Papuan Singing dog
In Augst 2012 we received word of a potential sighting (and photo capture) of one of the rarest (if not the rarest) breeds of dog in the world – the New Guinea Singing Dog (NGSD).
The sighting was made by Adventure Alternative Borneo director Tom Hewitt whilst on a trek in the remote Star Mountains of Western New Guinea Island. Every year or so, Tom leads expeditions to New Guinea, an island shared between independent Papua New Guinea and Indonesian administered West Papua.
History of the New Guinea Singing Dog
The intense topography of Papua as a whole coupled with low-scale political troubles in the Western side of Papua has meant that little research has been done into the existence of NGSD in the area. The dogs themselves are believed a close relative of ancient dogs that were domesticated from Asian Wolves between 10-15,000 years ago and are related to the dingo of Australia.
The first live ‘Singers’ were caught in the Eastern province of the island in the 1950s and taken to Australia – nearly all of the Singers outside Papua are now descended from these four dogs. More recent expeditions have failed to locate any singers, including a month-long expedition to the Eastern province highlands in the mid-90s. In this case, the Singers were heard but never seen. The NGSD is considered an evolutionarily significant unit. New Guinea Singing Dogs are named for their distinctive and melodious howl, which is characterized by a sharp increase in pitch at the start and very high frequencies at the end.
The details of the Sighting
We invited Tom to offer his own account of the trip and the sighting…
A client approached me at the end of 2011 requesting a bespoke trip that was ‘beyond any usual tourist or trek route, ideally mountainous and not hot and humid’. For a long time, I had been looking at Mandala Mountain on the West Papua map. It is the 2nd highest free-standing peak in Oceania with very little information available about it. It seemed to fit the requirements.
At an unconfirmed 4,760 m (no one is really sure) Mandala Mountain is the highest peak in the Star Mountain range – one of the most remote and unexplored areas of the world and until 40 years ago Mandala mountain even had its own permanent glacier. Here the native flora and fauna species, including the secretive singing dogs have remained in virtual isolation and undisturbed for thousands of years.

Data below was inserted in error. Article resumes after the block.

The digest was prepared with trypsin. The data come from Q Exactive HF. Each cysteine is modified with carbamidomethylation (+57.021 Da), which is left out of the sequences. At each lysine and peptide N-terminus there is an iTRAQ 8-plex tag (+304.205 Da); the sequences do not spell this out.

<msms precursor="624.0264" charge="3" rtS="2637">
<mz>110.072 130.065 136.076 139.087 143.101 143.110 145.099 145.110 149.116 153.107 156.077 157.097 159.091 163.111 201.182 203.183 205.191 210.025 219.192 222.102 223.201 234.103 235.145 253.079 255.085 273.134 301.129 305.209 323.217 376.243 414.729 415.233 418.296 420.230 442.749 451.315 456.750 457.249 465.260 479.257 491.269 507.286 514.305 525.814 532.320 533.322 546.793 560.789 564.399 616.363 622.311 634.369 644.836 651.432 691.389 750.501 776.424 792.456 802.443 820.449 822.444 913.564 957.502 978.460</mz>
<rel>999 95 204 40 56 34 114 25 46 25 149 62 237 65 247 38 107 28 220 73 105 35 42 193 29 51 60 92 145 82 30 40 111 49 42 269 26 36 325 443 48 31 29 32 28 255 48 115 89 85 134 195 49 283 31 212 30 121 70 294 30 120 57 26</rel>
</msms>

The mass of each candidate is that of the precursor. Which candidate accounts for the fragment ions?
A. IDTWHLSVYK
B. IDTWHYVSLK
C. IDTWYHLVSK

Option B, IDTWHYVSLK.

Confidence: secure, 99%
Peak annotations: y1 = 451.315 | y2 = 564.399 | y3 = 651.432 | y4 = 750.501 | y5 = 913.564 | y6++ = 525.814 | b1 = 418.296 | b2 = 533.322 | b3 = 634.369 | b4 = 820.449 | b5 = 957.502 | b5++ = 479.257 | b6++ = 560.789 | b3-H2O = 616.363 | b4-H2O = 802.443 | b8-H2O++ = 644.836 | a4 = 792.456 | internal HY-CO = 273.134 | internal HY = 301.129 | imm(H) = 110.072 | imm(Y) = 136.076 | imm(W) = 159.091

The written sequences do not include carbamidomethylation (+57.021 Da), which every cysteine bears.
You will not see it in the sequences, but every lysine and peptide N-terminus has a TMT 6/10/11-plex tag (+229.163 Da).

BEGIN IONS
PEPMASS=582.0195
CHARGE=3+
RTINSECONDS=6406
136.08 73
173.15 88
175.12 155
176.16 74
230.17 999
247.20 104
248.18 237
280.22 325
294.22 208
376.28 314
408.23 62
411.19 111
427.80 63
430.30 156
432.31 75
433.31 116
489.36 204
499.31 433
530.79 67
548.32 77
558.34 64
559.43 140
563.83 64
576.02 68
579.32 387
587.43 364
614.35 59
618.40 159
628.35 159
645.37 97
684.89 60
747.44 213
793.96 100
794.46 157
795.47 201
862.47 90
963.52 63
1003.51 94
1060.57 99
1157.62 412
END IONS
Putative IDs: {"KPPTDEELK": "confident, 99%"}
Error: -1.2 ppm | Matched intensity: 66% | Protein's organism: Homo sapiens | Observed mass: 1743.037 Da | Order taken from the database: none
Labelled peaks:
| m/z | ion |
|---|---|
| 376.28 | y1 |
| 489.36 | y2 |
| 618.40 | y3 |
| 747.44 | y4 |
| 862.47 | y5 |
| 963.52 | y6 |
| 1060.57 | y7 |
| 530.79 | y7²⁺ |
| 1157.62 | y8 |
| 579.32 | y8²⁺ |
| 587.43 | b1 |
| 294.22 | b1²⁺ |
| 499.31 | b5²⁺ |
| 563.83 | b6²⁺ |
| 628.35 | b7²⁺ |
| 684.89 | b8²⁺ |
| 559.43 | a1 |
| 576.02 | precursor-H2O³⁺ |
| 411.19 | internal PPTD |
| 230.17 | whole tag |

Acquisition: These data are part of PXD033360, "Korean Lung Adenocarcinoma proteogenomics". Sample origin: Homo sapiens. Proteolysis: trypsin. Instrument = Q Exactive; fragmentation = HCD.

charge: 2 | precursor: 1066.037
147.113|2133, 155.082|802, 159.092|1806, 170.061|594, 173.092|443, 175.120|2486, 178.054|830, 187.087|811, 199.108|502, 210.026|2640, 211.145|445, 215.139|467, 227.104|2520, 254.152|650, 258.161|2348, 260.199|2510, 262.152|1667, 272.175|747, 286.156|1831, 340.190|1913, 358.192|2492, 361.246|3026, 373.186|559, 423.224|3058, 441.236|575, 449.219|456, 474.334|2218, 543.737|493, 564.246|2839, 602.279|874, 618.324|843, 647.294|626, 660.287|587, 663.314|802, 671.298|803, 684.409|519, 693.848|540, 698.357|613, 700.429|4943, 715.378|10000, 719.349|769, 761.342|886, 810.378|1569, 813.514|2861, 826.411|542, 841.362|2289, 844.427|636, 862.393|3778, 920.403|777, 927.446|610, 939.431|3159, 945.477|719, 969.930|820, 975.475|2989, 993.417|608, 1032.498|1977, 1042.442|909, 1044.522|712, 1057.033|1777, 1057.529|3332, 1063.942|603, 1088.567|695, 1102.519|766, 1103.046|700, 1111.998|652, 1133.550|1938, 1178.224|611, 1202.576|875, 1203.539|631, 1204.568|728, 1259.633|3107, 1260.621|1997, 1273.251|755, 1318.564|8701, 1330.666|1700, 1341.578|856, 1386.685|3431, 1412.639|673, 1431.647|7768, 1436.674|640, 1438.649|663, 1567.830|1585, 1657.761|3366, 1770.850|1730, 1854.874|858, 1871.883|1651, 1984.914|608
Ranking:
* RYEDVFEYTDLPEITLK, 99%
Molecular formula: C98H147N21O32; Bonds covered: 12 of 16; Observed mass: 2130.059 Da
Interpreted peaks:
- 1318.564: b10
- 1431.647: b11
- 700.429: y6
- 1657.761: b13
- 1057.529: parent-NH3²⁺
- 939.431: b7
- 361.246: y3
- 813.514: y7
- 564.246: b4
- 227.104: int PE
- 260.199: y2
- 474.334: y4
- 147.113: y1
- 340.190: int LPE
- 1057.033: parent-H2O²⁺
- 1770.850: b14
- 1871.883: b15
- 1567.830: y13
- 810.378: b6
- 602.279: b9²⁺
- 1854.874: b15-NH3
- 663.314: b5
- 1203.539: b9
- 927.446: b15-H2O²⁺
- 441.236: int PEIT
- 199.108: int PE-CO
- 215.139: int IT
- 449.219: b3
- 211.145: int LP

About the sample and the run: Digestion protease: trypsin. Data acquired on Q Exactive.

The twelve-day tour included myself and the client, plus a trusted cook and guide that I had used before and seven local porters and guides from the starting village, itself an expensive one hour chartered plane ride from the capital of West Papua, Jayapura.
At the time of the sighting, we were in a dramatic, wide valley with 4,000m peaks and limestone walls with waterfalls on either side. We spent a total of four days camping in this valley and there was regular contact with a number of exciting animals: couscous, possums and even tree kangaroos were seen most days, as well as many unidentified ground-nesting birds living in the swamp grass. One species of bird of paradise was heard in the lower forest, but not seen. There were a few highland flowers and grasses and occasional groves of an ancient cycad species – primordial in every respect.
The guide and cook were 10 minutes ahead of us on day one of the return the trek, they had stopped I presumed, for us to catch up. When we reached them the guide proclaimed ‘dog’. This took me quite by surprise and it took three explanations by him for me to understand. But sure enough above us on the rocky outcrop in the bush, there was a dog – the guide seemed as bemused by it being there as we were. After initially being quite close to the guide, by the time we arrived, it had taken a position on the hillside above us; this is the position found in the photos. We watched it for around 15 minutes as it continued to watch us. It seemed as curious as we were but not particularly scared or nervous. What stood out was how healthy it looked upon closer examination with binoculars.
I had no in-depth knowledge of NGSD’s at the time of the expedition and the photos in question were merely one of a huge number taken. To my utmost regret I did not make any video footage, nor did I try to get any closer. But in the context of any trip to Papua at the time, this was no stranger than other events that happen daily – such as waking up one morning to see one of the porters using a tree kangaroo as a neck scarf to keep him warm.
There have been no previous confirmed reports of Singers in that general area. This can be easily explained by the fact that it is not an area the locals would ever go to, or at least not very often. There is much better hunting in the lower forests and hills. It is also very rarely visited by any other visitors.
When we returned from the trek, I searched for more information on the Singing Dogs of Papua and realized that I had possibly the only ever photo of one in the wild. The photos have since been disseminated amongst various experts including the American-based New Guinea Dog Conservation Society.
More recently, our native Papuan guide again reported seeing a wild dog. This time in the Mount Trikora area of West Papua. The photo that Tom took has been cropped to show the dog specifically and can be seen below.